Puma blood and tissue samples were collected from 103 individuals (48 males, 55 females) between 2005 and 2014 in the UB and 110 individuals (43 males, 54 females, 12 undetermined) between 2003 and 2015 from the WUI as part of monitoring efforts by Colorado Parks and Wildlife in the Rocky Mountain Range of Colorado, USA23,50. This sampling effort is likely to represent a large proportion of the resident puma present in both regions during the sampling period23. See Table S1 for further details on the samples.

FIV detection and sequencing

Total DNA was extracted from 50 µl whole blood samples using the QIAGEN DNeasy Blood & Tissue extraction kit (Qiagen, Inc., Valencia, CA) with an extended incubation period of two hours or from 200 µl whole blood samples using a phenol–chloroform extraction as per Pietro et al.51. Isolated DNA was quantified using a QuBit 2.0 fluorometer (ThermoFisherScientific). DNA from individual puma were screened for the presence of FIVpco provirus using a specific qPCR assay as described by Lee et al.52. Using these data, we compared prevalence from both regions using a two-sample test for equality of proportions.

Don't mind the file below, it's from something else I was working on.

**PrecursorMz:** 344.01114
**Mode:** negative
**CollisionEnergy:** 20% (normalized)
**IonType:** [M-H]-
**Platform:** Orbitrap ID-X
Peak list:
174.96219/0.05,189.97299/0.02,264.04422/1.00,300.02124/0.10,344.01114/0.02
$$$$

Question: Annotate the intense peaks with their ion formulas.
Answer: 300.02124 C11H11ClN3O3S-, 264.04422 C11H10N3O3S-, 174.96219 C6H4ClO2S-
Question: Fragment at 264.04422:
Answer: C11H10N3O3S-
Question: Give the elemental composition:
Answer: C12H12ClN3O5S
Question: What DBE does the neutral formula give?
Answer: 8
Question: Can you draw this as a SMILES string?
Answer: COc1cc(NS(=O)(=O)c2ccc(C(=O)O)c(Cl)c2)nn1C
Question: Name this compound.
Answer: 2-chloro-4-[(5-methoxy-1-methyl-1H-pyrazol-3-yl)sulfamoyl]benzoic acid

Full ORFA and pol gene regions were isolated from those samples identified as qPCR positive using a nested PCR protocol. See the Supplementary Note for the sequencing protocol and Table S8 for primer details. While we also sequenced the env gene, our assessment of the temporal signal (see next section) indicated many discrepancies in the data regarding the use of a molecular clock (strict or relaxed) to analyse these data. Resulting genetic sequences with chromatograms were checked, assembled, trimmed and aligned using the MUSCLE algorithm53 using Geneious 7.0.6. Our Pol and ORFA datasets (GenBank accession: MN563193–MN563239) were compiled together with those sequences available in the public database Genbank, previously isolated from across the USA54 (Fig. S1). Recombination was detected using RDP software V455; parameters were set at default with linear topology. Events were determined as true if supported by three or more methods with p values <10e−3 combined with phylogenetic support. Recombination-free datasets were used for all downstream phylogenetic analyses.

Viral phylogenetics

To examine the broad placement of the FIVpco isolates sampled during this study, a maximum-likelihood tree was constructed for the FIVpco dataset comprised of all isolates recovered in the USA using PhyML56 with the TN93 + G + I model and aLRT branch support; branches with <80 support were collapsed using TreeGraph257.